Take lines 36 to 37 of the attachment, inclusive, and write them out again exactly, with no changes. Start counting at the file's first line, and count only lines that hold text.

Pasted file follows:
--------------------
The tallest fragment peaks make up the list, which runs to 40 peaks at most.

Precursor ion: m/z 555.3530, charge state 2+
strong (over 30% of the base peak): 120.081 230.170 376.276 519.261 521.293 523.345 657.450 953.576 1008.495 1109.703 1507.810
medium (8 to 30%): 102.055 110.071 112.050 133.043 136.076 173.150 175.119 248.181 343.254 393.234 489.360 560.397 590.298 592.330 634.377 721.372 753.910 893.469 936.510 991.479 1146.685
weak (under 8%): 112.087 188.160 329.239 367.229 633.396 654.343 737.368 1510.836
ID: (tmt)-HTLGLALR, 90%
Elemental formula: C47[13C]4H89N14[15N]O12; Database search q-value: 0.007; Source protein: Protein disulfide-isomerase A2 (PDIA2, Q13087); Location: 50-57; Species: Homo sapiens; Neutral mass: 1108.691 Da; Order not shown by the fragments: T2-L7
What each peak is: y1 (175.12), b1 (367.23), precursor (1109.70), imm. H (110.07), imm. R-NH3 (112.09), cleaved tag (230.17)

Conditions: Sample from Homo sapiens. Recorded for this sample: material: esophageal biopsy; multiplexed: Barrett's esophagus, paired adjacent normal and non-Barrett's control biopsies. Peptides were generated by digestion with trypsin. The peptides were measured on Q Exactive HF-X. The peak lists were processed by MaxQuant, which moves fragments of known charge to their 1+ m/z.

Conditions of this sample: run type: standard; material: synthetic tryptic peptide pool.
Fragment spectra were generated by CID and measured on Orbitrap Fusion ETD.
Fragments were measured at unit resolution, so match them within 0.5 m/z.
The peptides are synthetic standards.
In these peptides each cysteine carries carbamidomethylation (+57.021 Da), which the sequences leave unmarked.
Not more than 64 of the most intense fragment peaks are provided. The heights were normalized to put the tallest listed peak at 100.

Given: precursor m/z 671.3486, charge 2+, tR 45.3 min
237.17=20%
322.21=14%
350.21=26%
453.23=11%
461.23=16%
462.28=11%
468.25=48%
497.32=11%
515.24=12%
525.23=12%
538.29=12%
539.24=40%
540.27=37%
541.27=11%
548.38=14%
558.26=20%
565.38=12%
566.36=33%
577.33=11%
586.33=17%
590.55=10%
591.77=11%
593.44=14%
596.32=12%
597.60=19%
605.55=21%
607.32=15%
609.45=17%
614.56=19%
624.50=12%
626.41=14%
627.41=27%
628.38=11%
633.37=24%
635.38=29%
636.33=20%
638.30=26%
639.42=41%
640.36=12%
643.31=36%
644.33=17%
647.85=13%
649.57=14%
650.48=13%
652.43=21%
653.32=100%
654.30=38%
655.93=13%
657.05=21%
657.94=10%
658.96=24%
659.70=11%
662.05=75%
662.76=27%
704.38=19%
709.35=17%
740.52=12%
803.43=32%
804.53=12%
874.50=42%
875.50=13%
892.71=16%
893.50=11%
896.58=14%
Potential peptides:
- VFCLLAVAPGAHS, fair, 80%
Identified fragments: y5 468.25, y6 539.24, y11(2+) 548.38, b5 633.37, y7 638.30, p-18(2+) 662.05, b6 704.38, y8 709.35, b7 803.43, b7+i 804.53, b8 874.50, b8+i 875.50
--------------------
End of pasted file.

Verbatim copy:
586.33=17%
590.55=10%